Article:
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Germany spars with ECB over bond market risks


Germany’s finance minister has challenged the European Central Bank over the spectre of bond market fragmentation in the eurozone, saying he did not see particular hazards in current market conditions.

Christian Lindner told the ECB’s president in a closed-door session that he was not worried by recent moves in spreads between bond yields in the euro area, and that talking about fragmentation in the bloc’s financial markets could damage confidence, according to people familiar with the discussion.

His words came after the ECB held an emergency meeting on Wednesday in which its governing council pledged to accelerate plans to create a “new anti-fragmentation instrument” — a reference to the widening gap in the cost of borrowing between more stable sovereigns such as Germany and more vulnerable member states such as Italy.

The unscheduled ECB meeting came after bond yields of countries such as Italy and Spain shot up to their highest level for eight years in the wake of a decision by ECB rate-setters last Thursday to stop buying more bonds and start raising interest rates.

Euro area finance ministers discussed the situation with Christine Lagarde, the ECB president, in a meeting in Luxembourg on Thursday. Not all politicians appeared convinced that recent movements were untoward, and Lindner suggested that the ECB’s hastily convened meeting risked stoking up market nerves.

Speaking ahead of the meetings, Lindner said the euro area was “stable and robust” and he did not share concerns over fragmentation in the region. While spreads were rising among some member states, their current levels indicated “no need for any concern”.

“Our task as finance ministers is to show that we are going back to sustainable public finances and leave the expansionary fiscal policy of the [coronavirus] pandemic behind,” he said, stressing the importance of tackling inflation. The German finance ministry did not respond to requests for comment.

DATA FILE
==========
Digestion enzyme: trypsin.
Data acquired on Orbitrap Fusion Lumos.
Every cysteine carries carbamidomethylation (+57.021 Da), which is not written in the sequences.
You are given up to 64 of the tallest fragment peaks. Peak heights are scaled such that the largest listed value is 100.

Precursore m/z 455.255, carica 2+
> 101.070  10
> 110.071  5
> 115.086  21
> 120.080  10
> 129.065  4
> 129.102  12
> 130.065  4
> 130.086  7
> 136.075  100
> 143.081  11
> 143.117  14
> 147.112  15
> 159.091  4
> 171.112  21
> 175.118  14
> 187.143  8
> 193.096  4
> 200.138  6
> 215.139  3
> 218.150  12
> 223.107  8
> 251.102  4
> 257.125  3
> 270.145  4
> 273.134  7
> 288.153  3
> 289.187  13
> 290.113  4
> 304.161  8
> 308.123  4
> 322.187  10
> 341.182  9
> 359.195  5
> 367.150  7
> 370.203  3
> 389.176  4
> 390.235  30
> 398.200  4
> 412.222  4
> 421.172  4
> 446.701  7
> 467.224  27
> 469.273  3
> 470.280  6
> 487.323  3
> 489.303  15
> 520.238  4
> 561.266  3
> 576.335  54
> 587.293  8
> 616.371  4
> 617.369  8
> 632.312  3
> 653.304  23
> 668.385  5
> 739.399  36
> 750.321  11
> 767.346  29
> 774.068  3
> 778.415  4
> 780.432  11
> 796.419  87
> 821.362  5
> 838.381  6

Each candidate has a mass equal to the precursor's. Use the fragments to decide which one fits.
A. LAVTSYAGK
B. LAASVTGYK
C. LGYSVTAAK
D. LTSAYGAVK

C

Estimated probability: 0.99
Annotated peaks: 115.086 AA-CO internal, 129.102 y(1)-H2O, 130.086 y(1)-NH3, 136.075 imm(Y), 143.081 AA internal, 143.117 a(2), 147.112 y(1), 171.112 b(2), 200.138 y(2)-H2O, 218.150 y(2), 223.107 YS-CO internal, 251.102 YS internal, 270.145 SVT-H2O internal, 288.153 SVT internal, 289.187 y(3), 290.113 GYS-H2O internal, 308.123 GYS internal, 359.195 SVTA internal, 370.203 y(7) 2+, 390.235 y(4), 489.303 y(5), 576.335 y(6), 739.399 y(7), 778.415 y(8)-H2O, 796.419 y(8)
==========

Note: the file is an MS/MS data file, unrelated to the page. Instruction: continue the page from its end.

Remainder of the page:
Sigrid Kaag, the Dutch finance minister, said after the meetings in Luxembourg that it was important to “project confidence and calm” and not to “express ourselves prematurely” when monitoring what was happening in the markets.

Lagarde defended the ECB’s handling of the situation in the meeting, telling ministers, “we have to address fragmentation risk to enable the implementation of monetary policy throughout the euro area”, according to people familiar with the discussions.

She added: “Fragmentation risk is a serious threat to our price stability mandate. Doubting our commitment would be a serious mistake.”

Paschal Donohoe, president of the eurogroup, later said recent movements in financial markets were a response to the “understandable” decision by the ECB to begin the normalisation of monetary policy.

Ministers, he added, were “absolutely united” in their view that the euro area would continue to be “very robust, continue to be resilient, even as those market conditions change in the way they are”.

Lagarde talked tough on inflation last week by unveiling a plan to end eight years of negative interest rates and bond buying. But days later the ECB called an emergency meeting and said it would speed up work on a new policy tool to tackle turmoil in bond markets.

The central bank has given little detail on how the new instrument might work, though most experts expect it to involve targeted purchases of the bonds of eurozone countries suffering from an unwarranted increase in their borrowing costs compared with others. Analysts expect the ECB to unveil the tool at its meeting on July 21.

Italian central bank governor Ignazio Visco said on Thursday that its emergency meeting did not signal panic. But he also said that any increase in the Italian spread above 2 percentage points created “very serious problems” for the even transmission of monetary policy.

The ECB worries that a bond market panic could push up borrowing costs of weaker countries to a level that drags them into a financial crisis and stops the central bank from bringing inflation down from its record level of 8.1 per cent to its target of 2 per cent.

One explanation for what the ECB is trying to achieve came from board member Isabel Schnabel, who said in a speech shortly before Wednesday’s meeting that “there is no reason to assume that sovereign bond yields are identical”. 

“There are times, however, when yields rapidly diverge from economic fundamentals, causing financial instability and hence fragmentation”, which Schnabel defined as “a sudden break in the relationship between sovereign yields and fundamentals, giving rise to non-linear and destabilising dynamics”.

Ministers attending the eurogroup meeting in Luxembourg separately agreed that they should work on strengthening the region’s common framework for handling bank crises and national deposit guarantee schemes.

They did not, however, endorse a detailed work plan for completing the EU’s banking union project, as had been mooted. They instead agreed to review the project down the road, with a view to identifying “possible further measures” addressing outstanding elements of the plan.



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